Information Collection Methods

The requirements described in this publication apply to any information collection in which the same questions are asked of ten or more people. This includes all forms of surveys (mail, on-site, telephone, Web-based), focus groups, semi-structured interviews, and field experiments. Studies in which information is collected about people solely through observation are exempt from the approval process. All information collections should follow methods that will use methods that will ensure a reasonable responsible rate the the sample population and will provide evidence that attempts to reduces of respondent burden. All Experimental methods are excluded from this process and therefore will be submitted through the Regular Clearance Process.

All submissions must include a full and detailed description of the intended research methods including' sample selection; survey administration (initial contact and follow-up methods), non-response test, etc. All collections are required to provide a description of (and perform) non-response bias tests without exception.

The National Park Service Programmatic Clearance will accept applications for information collections using the following tools:

  • In-person intercept surveys: In a face-to-face situation, the survey instrument is provided to a respondent who completes it while on site and then returns it.This may include oral administration or the use of electronic technology and kiosks.The survey proctor is prepared to answer any questions the respondent may have about how to fill out the instrument but does not interfere or influence how the respondents answer the questions. OIRA and the NPS are requesting the respondent burden of on-site surveys to be no more than 15 minutes. This limit is in place to avoid respondent fatigue.
  • Telephone interviews or questionnaires: Telephone interviewing can be an effective method of data collection when interviewers understand the potential benefits as well as challenges. Using existing databases, an interviewer will contact customers who have had a specific experience with the agency. The interviewer will dial back until the customer has been reached.Once contacted, the survey respondent is given a brief introduction to the survey, including its importance and use.The interviewer will then expeditiously move through the survey questions. Call back and non-response methods must be addressed during the submittal process.
  • Mail and e-mail surveys: Using existing lists of customer addresses, a three-contact approach based on Dillman's "Tailored Design Method" will be employed.The first contact is a cover letter explaining that a survey is coming to them and why it is important to the agency.The second contact will be the survey instrument itself along with a postage-paid addressed envelope to return the survey. The third contact will be a reminder postcard sent 10 days after the survey was sent.Finally, the respondents will receive a letter thanking them for the willingness to participate in the survey and reminding them to return it if they have not already done so.At each juncture, the respondents will be given multiple ways to contact someone with questions regarding the survey (including phone, FAX, web, and email).If the survey has been lost, the respondent can request that another be sent to them.Email is sometimes used instead of postal mail to communicate with customers.Although this is a cost-effective mode to survey a large group of people, it does not usually generate the best response rate.Telephone calls to non-respondents can be used to increase response rates.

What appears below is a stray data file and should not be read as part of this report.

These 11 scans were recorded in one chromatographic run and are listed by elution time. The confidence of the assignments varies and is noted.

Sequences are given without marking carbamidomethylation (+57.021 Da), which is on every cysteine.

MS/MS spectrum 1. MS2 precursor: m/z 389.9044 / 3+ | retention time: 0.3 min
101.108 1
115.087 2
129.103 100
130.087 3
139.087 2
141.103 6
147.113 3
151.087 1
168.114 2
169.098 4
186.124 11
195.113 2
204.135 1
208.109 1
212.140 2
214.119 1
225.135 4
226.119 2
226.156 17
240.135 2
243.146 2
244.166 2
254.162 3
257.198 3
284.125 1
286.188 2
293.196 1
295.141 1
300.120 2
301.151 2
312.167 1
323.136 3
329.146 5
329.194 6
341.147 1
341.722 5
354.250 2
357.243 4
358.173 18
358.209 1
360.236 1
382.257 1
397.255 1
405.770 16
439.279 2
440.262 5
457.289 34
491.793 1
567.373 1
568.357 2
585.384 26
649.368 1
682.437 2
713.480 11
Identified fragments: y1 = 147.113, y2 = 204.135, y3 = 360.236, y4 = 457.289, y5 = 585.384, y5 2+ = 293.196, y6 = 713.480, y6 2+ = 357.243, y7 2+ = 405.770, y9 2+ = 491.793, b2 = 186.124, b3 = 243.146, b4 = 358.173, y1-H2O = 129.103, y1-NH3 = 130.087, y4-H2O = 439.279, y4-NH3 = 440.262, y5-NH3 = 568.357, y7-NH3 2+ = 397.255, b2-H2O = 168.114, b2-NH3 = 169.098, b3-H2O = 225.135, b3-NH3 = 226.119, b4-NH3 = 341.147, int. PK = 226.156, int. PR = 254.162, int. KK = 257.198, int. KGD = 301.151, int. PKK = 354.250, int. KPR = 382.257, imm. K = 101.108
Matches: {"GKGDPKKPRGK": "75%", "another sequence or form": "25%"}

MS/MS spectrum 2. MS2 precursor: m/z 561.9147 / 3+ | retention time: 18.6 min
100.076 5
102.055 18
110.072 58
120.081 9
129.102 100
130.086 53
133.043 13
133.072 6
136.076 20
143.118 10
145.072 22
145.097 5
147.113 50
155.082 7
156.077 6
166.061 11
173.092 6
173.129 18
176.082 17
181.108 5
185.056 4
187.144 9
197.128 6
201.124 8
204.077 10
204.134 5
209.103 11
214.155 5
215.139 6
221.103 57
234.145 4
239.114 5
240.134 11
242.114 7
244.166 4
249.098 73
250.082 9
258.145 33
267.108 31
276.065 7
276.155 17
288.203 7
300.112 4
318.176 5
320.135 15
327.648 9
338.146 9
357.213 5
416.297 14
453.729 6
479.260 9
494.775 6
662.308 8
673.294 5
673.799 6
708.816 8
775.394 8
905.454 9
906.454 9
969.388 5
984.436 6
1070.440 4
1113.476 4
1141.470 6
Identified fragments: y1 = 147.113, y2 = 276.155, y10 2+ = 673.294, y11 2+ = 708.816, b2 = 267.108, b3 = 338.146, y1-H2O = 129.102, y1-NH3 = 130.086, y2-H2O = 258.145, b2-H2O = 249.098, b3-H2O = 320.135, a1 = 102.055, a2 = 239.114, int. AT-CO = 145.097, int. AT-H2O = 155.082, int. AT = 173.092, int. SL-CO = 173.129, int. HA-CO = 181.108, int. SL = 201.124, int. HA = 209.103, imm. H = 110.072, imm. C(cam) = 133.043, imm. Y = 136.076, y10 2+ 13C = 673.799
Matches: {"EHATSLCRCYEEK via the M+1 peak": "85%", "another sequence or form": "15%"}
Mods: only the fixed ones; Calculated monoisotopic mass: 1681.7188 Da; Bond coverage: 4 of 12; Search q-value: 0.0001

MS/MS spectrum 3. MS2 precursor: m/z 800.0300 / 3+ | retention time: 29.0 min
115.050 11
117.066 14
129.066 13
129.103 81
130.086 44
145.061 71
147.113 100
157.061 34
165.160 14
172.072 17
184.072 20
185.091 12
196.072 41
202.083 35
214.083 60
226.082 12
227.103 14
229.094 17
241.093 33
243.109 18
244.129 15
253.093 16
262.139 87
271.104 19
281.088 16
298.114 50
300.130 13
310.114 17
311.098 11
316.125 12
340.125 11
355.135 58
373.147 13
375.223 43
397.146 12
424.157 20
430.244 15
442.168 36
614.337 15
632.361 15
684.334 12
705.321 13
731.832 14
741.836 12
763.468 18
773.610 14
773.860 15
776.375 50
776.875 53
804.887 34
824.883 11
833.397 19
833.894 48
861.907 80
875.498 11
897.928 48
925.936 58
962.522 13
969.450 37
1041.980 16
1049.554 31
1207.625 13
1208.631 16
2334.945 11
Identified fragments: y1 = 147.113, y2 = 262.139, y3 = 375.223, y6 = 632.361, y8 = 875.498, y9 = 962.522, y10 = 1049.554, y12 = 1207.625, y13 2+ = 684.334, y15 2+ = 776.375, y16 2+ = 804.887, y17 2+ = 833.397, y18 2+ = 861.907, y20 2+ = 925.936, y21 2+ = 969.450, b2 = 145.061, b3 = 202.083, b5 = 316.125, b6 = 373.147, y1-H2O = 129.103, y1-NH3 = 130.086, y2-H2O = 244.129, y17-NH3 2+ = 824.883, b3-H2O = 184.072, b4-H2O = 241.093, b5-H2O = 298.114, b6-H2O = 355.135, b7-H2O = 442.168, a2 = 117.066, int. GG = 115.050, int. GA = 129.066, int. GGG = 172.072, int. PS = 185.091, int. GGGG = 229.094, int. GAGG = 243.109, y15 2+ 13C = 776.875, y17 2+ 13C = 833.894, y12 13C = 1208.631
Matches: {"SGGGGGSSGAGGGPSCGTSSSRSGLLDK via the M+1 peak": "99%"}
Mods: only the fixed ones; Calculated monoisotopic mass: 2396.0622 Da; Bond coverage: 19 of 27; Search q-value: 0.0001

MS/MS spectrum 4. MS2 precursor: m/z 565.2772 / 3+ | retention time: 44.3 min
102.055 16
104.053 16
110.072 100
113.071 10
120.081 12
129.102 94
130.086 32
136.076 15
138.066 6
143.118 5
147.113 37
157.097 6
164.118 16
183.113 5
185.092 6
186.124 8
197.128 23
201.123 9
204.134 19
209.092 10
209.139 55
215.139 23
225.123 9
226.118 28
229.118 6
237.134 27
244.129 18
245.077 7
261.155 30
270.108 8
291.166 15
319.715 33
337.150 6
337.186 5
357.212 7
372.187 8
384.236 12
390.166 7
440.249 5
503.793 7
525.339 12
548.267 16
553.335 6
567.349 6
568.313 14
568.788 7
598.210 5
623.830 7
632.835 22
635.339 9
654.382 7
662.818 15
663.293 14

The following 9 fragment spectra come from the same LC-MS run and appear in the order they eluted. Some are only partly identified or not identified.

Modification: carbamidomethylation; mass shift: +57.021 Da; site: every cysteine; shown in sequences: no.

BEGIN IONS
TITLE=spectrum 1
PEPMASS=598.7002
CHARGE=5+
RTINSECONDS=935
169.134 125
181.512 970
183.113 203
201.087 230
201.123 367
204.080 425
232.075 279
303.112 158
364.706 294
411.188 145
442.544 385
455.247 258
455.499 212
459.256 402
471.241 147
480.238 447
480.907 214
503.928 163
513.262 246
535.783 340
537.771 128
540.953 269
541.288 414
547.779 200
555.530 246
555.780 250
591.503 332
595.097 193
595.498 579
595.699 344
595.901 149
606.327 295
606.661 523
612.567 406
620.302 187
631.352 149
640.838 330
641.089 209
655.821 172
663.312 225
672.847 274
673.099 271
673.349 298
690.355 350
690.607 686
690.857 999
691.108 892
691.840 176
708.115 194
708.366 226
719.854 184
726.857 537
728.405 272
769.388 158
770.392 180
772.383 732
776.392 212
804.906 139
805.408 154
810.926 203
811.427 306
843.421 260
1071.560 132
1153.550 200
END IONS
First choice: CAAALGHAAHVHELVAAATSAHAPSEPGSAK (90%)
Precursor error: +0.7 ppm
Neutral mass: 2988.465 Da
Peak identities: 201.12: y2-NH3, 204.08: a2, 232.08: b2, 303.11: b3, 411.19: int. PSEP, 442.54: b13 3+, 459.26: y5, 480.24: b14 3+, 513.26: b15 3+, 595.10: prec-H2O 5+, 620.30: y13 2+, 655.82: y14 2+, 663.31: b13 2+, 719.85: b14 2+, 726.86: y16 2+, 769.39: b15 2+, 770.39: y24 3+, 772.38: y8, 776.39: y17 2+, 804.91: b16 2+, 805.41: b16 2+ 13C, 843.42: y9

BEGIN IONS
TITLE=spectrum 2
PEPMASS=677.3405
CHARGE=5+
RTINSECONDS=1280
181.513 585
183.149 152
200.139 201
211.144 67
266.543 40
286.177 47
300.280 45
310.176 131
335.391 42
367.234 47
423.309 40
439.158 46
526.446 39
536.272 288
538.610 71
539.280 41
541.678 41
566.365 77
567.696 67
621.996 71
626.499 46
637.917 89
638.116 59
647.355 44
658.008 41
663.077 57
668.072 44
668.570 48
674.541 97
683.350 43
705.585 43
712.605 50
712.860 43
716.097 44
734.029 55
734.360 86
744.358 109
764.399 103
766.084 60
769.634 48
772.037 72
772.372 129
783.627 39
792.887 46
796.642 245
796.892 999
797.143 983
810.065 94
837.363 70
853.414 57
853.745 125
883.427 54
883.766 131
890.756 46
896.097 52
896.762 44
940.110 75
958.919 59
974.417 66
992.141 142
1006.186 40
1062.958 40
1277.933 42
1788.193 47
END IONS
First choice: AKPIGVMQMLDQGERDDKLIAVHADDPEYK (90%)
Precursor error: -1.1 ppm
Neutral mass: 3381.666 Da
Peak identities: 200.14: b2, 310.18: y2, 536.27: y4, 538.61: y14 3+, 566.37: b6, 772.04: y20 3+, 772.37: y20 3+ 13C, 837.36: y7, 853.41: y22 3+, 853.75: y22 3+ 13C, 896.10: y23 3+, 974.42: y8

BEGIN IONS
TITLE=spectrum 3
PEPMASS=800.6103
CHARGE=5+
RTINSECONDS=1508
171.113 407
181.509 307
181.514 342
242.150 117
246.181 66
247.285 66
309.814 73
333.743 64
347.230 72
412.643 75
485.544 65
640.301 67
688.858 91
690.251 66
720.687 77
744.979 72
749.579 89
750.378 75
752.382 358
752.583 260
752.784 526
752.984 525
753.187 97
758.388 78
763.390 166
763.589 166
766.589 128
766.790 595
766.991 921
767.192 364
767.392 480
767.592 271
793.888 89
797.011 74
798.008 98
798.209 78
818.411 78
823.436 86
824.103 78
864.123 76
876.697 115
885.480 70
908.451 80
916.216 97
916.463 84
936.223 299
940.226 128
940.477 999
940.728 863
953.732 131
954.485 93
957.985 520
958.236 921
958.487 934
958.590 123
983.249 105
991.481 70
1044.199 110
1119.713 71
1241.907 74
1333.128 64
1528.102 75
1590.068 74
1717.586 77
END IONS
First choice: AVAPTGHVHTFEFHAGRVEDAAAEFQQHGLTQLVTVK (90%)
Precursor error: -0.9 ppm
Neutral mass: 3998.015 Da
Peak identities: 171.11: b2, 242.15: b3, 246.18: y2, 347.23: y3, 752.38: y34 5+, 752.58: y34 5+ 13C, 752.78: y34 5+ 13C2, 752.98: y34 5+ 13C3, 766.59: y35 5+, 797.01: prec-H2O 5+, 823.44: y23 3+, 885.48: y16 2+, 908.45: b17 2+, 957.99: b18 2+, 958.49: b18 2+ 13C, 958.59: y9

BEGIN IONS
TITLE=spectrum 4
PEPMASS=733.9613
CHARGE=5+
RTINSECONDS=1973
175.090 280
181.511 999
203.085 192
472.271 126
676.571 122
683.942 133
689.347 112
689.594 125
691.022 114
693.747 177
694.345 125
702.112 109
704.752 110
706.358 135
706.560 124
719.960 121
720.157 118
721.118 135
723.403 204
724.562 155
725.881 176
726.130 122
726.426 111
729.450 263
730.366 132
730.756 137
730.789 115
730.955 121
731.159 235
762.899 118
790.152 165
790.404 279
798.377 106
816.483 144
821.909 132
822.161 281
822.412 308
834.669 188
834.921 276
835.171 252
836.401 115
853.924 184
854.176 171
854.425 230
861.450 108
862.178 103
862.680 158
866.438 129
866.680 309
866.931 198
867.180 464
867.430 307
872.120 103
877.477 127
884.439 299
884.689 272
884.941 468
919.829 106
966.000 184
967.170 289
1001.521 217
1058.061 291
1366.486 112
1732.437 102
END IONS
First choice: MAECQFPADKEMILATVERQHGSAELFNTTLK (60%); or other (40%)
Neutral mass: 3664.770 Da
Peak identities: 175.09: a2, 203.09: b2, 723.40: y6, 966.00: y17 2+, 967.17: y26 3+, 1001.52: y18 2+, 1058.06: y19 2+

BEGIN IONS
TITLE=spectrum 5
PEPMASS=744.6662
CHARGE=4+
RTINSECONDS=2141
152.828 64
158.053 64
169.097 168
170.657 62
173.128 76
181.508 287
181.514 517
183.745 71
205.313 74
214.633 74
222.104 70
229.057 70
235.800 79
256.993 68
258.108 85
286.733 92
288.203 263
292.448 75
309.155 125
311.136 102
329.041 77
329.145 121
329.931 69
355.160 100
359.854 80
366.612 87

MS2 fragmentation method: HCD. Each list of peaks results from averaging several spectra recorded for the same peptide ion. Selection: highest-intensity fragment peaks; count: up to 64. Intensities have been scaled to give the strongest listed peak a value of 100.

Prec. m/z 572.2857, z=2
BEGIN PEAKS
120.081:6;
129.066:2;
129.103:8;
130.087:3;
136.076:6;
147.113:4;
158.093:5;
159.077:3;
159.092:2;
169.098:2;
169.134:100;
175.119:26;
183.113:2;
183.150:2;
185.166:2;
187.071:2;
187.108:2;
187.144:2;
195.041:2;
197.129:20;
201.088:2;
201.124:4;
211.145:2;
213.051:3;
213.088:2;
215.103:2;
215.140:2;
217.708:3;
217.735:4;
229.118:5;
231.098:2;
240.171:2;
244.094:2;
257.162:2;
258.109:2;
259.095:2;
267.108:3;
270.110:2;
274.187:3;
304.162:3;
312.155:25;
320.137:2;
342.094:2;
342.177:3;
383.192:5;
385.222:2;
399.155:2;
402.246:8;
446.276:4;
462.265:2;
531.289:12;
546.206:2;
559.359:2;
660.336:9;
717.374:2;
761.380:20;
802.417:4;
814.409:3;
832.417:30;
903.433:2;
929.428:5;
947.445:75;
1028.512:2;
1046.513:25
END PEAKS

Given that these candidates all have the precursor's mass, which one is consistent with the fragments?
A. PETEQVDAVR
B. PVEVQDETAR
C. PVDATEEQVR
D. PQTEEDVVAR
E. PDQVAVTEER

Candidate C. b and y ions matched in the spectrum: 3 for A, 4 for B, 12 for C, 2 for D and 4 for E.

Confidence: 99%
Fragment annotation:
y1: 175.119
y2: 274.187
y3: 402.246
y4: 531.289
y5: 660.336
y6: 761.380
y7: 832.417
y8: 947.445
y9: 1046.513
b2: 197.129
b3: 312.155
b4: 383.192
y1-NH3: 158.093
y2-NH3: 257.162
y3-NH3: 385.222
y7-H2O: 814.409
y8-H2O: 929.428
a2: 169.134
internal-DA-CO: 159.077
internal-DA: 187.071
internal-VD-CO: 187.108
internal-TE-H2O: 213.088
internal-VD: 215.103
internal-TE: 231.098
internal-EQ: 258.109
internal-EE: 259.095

• Web-based: For products or services that are provided through electronic means, whether e-commerce or web-based information, a web or email survey may be most appropriate.During the course of their web interaction, users can volunteer to add their name to a list of future surveys.From this list recognizing that it is self-selected, a respondent pool will be selected in accordance with the sampling procedures outlined above. An email will be sent to them explaining the need and importance of the survey with a web link to the survey.Within 5 days, a follow-up email will be sent to the respondents reminding them to complete the survey. Finally, the respondents will receive an email thanking them for the willingness to participate in the survey and reminding them to complete it if they have not already. The respondent will always have the option to submit the survey in paper form, should they elect to do so.
  • Focus groups: Some data and information are best collected through more subjective, conversational means.A focus group is an informal, small-group discussion designed to obtain in-depth qualitative information.Individuals are specifically invited to participate in the discussion, whether in person or through technologically enhanced means (e.g., video conferencing, on-line sessions).Participants are encouraged to talk with each other about their experiences, preferences, needs, observations, or perceptions.A moderator whose role is to foster interaction leads the conversation.The moderator makes sure that all participants are encouraged to contribute and that no individual dominates the conversation. Furthermore, the moderator manages the discussion to make sure it does not stray too far from the topic of interest. Focus groups are most useful in an exploratory stage or when the bureau/office wants to develop a deeper understanding of a program or service.Using the best in focus group research practices, groups will be constructed to include a cross-section of a given customer group.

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Last updated: October 6, 2016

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